This translation of the author's "Defensio pro Populo Anglicano" Mr. Toland ascribes to Mr. Washington, a gentleman of the Temple.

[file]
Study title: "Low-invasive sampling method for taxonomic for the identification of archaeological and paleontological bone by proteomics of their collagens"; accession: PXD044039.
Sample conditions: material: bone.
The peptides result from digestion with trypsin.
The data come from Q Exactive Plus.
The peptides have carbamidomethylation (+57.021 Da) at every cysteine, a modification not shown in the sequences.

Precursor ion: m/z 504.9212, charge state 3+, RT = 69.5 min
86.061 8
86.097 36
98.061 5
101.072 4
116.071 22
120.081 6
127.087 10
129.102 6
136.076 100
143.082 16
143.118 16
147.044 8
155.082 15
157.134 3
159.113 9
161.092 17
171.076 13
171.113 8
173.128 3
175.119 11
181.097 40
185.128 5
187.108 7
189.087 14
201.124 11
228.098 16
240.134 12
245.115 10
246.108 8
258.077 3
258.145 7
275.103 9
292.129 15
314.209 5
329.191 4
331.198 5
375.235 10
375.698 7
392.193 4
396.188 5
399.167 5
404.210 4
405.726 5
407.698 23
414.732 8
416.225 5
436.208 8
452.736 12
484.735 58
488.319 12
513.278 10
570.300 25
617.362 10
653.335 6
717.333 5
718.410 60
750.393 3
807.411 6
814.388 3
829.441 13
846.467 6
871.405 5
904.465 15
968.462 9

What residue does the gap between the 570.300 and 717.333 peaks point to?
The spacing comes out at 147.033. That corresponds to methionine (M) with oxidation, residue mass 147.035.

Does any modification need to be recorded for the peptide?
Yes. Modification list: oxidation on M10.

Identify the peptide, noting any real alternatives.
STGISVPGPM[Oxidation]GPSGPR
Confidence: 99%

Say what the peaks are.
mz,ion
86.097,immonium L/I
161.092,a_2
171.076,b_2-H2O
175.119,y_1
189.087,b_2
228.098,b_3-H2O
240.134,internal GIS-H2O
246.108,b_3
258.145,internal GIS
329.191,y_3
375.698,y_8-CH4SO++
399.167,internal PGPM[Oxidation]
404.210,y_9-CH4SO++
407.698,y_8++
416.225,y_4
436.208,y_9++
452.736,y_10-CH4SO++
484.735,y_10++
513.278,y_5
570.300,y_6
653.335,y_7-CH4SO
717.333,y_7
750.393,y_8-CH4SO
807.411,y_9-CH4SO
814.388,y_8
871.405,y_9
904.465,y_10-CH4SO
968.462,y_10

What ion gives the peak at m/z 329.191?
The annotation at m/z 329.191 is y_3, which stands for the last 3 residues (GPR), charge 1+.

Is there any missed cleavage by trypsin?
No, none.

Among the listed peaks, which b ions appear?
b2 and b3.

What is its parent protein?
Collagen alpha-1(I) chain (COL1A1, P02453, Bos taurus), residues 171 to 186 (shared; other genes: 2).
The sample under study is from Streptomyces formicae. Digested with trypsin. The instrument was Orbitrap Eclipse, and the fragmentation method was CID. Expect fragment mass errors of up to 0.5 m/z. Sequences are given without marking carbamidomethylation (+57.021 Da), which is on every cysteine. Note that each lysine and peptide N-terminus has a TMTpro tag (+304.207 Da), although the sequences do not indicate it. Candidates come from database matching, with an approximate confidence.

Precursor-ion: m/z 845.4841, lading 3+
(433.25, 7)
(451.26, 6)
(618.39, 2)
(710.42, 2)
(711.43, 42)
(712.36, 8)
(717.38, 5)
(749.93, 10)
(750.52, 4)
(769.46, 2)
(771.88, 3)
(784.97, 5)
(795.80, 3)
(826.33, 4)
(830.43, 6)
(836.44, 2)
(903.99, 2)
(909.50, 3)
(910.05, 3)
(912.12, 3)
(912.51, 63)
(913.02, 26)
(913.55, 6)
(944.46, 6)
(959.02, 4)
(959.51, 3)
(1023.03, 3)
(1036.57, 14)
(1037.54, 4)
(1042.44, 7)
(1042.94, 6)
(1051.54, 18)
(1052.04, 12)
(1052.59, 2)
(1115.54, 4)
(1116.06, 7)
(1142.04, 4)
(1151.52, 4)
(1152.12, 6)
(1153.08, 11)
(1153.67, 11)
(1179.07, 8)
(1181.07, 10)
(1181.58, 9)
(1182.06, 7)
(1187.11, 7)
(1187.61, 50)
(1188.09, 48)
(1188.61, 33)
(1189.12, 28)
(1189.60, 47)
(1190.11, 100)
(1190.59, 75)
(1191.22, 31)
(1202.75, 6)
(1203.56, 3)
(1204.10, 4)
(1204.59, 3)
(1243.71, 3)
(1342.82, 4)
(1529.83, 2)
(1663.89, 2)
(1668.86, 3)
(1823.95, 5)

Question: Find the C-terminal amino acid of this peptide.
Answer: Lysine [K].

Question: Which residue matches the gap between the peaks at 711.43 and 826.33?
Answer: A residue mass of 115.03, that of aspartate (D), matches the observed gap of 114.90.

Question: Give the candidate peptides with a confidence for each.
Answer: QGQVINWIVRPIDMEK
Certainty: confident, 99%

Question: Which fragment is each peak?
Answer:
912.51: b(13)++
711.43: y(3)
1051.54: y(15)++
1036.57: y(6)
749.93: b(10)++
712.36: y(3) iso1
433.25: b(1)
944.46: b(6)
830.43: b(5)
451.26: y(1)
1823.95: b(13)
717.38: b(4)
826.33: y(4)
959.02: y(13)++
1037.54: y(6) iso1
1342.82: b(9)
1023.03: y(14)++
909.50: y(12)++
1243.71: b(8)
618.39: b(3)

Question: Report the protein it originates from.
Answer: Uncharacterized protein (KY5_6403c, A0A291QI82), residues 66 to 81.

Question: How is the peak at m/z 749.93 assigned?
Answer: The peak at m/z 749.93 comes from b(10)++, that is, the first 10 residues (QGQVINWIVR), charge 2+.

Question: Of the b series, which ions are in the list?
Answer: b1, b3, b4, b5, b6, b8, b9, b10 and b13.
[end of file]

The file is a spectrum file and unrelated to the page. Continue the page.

the most eminent persons in our commonwealth have prevailed upon me by their authority to undertake, and would have it be my business to vindicate with my pen against envy and calumny (which are proof against arms) those glorious performances of theirs, (whose opinion of me I take as a very great honour, that they should pitch upon me before others to be serviceable in this kind of those most valiant deliverers of my native country; and true it is, that from my very youth, I have been bent extremely upon such sort of studies, as inclined me, if not to do great things myself, at least to celebrate those that did,) yet as having no confidence in any such advantages, I have recourse to the divine assistance; and invoke the great and holy God, the giver of all good gifts, that I may as substantially, and as truly, discourse and refute the sauciness and lies of this foreign declamator, as our noble generals piously and successfully by force of arms broke the king's pride, and his unruly domineering, and afterwards put an end to both by inflicting a memorable punishment upon himself, and as thoroughly as a single person did with ease but of late confute and confound the king himself rising as it were from the grave, and recommending himself to the people in a book published after his death, with new artifices and allurements of words and expressions. Which antagonist of mine, though he be a foreigner, and, though he deny it a thousand times over, but a poor grammarian; yet not contented with a salary due to him in that capacity, chose to turn a pragmatical coxcomb, and not only to intrude in state-affairs, but into the affairs of a foreign state: though he brings along with him neither modesty, nor understanding, nor any other qualification requisite in so great an arbitrator, but sauciness, and a little grammar only. Indeed if he had published here, and in English, the same things as he has now wrote in Latin, such as it is, I think no man would have thought it worth while to return an answer to them, but would partly despise them as common, and exploded over and over already, and partly abhor them as sordid and tyrannical maxims, not to be endured even by the most abject of slaves: nay, men that have sided with the king, would have had these thoughts of his book. But since he has swoln it to a considerable bulk, and dispersed it amongst foreigners, who are altogether ignorant of our affairs and constitution; it is fit that they who mistake them, should be better informed; and that he, who is so very forward to speak ill of others, should be treated in his own kind. If it be asked, why we did not then attack him sooner, why we suffered him to triumph so long, and pride himself in our silence? For others I am least not to answer; for myself I can boldly say, that I had neither words nor arguments long to seek for the defence of so good a cause, if I had enjoyed such a measure of health, as would have endured the fatigue of writing. And being but weak in body, I am forced to write by piecemeal, and break off almost every hour, though the subject be such as requires an unintermitted study and intenseness of mind. But though this bodily indisposimay be a hindrance to me in setting forth the just praises of my most worthy countrymen, who have been the saviours of their native country, and whose exploits, worthy of immortality, are already famous all the world over; yet I hope it will be no difficult matter for me to defend them from the insolence of this silly little scholar, and from that saucy tongue of his, at least. Nature and laws would be in an ill case, if slavery should find what say for itself, and liberty be mute: and if tyrants should find men to plead for them, and they that can master and vanquish tyrants, should not be able to find advocates. And it were a deplorable thing indeed, if the reason mankind is endued withal, and which is the gift of God, should not furnish more arguments for men's preservation, for their deliverance, and, as much as the nature of the thing will bear, for making them equal to one another, than for their oppression, and for their utter ruin under the domineering power of one single person. Let me therefore enter upon this noble cause with a cheerfulness, grounded upon this assurance, that my adversary's cause is maintained by nothing but fraud, fallacy, ignorance, and barbarity; whereas mine has light, truth, reason, the practice and the learning of the best ages of the world, of its side. But now, having said enough for an introduction, since we have to do with critics; let us in the first place consider the title of this choice piece: "Defensio Regia pro Car. Primo, ad Car. Secundum: a Royal Defence (or the king's defence) for Charles the First, to Charles the Second." You undertake a wonderful piece of work, whoever you are; to plead the father's cause before his own son: a hundred to one but you carry it. But I summon you, Salmasius, who heretofore sculked under a wrong name, and now go by no name at all, to appear before another tribunal, and before other judges, where perhaps you may not hear those little applauses, which you used to be so fond of in your school. But why this royal defence dedicated to the king's own son? We need not put him to the torture; he confesses why. "At the king's charge," says he. O mercenary and chargeable advocate! could you not afford to write a defence for Charles the father, whom you pretend to have been the best of kings, to Charles the son, the most indigent of all kings, but it must be at the poor king's own charge? But though you are a knave, you would not make yourself ridiculous, in calling it the king's defence; for you having sold it, it is no longer yours, but the king's indeed: who bought it at the price of a hundred jacobusses, a great sum for a poor king to disburse. I know very well what I say: and it is well enough known who brought the gold, and the purse wrought with beads: we know who saw you reach out greedy fists, under pretence of embracing the king's chaplain, who brought the present, but indeed to embrace the present itself, and by accepting it to exhaust almost all the king's treasury.